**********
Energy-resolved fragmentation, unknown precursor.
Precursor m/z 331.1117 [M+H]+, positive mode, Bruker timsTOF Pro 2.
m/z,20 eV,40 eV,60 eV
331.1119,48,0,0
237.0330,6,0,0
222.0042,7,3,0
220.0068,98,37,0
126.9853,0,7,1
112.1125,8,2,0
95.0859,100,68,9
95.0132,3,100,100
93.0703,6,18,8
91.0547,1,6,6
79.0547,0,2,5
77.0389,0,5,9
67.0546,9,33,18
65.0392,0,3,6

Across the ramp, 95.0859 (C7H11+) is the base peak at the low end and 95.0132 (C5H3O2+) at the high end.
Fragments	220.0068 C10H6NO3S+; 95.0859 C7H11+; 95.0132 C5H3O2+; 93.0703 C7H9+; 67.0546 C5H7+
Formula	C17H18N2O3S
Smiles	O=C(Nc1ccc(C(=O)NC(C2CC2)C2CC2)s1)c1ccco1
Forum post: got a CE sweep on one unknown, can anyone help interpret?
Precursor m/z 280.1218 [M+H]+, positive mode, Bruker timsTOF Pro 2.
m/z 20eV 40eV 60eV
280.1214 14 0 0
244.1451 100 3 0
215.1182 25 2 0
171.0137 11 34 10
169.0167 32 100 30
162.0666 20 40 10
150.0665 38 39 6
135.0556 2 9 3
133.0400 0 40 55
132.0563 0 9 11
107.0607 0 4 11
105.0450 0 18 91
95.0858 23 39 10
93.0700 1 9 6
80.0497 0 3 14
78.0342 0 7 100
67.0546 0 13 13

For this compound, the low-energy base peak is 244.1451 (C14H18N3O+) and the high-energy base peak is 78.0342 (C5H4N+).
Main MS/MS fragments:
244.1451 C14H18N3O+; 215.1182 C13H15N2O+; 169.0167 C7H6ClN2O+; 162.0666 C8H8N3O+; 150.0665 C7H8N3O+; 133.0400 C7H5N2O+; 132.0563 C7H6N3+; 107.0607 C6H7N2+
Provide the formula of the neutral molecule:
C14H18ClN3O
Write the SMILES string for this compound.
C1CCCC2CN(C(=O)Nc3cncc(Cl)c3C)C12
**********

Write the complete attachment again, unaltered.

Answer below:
Energy-resolved fragmentation, unknown precursor.
Precursor m/z 331.1117 [M+H]+, positive mode, Bruker timsTOF Pro 2.
m/z,20 eV,40 eV,60 eV
331.1119,48,0,0
237.0330,6,0,0
222.0042,7,3,0
220.0068,98,37,0
126.9853,0,7,1
112.1125,8,2,0
95.0859,100,68,9
95.0132,3,100,100
93.0703,6,18,8
91.0547,1,6,6
79.0547,0,2,5
77.0389,0,5,9
67.0546,9,33,18
65.0392,0,3,6

Across the ramp, 95.0859 (C7H11+) is the base peak at the low end and 95.0132 (C5H3O2+) at the high end.
Fragments	220.0068 C10H6NO3S+; 95.0859 C7H11+; 95.0132 C5H3O2+; 93.0703 C7H9+; 67.0546 C5H7+
Formula	C17H18N2O3S
Smiles	O=C(Nc1ccc(C(=O)NC(C2CC2)C2CC2)s1)c1ccco1
Forum post: got a CE sweep on one unknown, can anyone help interpret?
Precursor m/z 280.1218 [M+H]+, positive mode, Bruker timsTOF Pro 2.
m/z 20eV 40eV 60eV
280.1214 14 0 0
244.1451 100 3 0
215.1182 25 2 0
171.0137 11 34 10
169.0167 32 100 30
162.0666 20 40 10
150.0665 38 39 6
135.0556 2 9 3
133.0400 0 40 55
132.0563 0 9 11
107.0607 0 4 11
105.0450 0 18 91
95.0858 23 39 10
93.0700 1 9 6
80.0497 0 3 14
78.0342 0 7 100
67.0546 0 13 13

For this compound, the low-energy base peak is 244.1451 (C14H18N3O+) and the high-energy base peak is 78.0342 (C5H4N+).
Main MS/MS fragments:
244.1451 C14H18N3O+; 215.1182 C13H15N2O+; 169.0167 C7H6ClN2O+; 162.0666 C8H8N3O+; 150.0665 C7H8N3O+; 133.0400 C7H5N2O+; 132.0563 C7H6N3+; 107.0607 C6H7N2+
Provide the formula of the neutral molecule:
C14H18ClN3O
Write the SMILES string for this compound.
C1CCCC2CN(C(=O)Nc3cncc(Cl)c3C)C12